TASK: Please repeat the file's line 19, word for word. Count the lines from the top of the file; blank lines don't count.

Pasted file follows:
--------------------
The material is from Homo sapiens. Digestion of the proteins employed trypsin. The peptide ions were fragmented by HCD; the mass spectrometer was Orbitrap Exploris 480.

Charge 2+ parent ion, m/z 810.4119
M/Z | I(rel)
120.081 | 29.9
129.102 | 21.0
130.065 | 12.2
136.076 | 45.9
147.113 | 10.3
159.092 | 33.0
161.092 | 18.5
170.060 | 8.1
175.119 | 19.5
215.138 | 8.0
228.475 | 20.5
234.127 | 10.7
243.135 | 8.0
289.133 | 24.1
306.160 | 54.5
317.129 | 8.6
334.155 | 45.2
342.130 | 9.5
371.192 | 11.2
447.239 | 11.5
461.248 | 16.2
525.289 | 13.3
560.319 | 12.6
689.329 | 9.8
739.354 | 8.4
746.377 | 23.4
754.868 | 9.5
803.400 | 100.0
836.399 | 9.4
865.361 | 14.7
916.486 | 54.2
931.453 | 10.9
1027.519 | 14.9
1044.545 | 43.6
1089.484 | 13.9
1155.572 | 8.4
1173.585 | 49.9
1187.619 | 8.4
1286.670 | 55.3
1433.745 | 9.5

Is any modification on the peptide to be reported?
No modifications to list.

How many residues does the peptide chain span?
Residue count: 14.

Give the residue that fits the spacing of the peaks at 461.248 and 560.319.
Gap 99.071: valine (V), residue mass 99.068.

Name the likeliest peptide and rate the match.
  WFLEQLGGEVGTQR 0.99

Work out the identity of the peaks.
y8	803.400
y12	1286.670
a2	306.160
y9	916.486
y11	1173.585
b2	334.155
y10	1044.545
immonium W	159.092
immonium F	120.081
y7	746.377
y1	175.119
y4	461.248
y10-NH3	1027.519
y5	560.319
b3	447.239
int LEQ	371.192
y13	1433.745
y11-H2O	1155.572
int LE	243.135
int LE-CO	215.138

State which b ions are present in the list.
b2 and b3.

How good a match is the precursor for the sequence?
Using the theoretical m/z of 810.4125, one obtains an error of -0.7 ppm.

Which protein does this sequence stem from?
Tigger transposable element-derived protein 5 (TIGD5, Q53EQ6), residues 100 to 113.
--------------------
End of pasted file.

317.129 | 8.6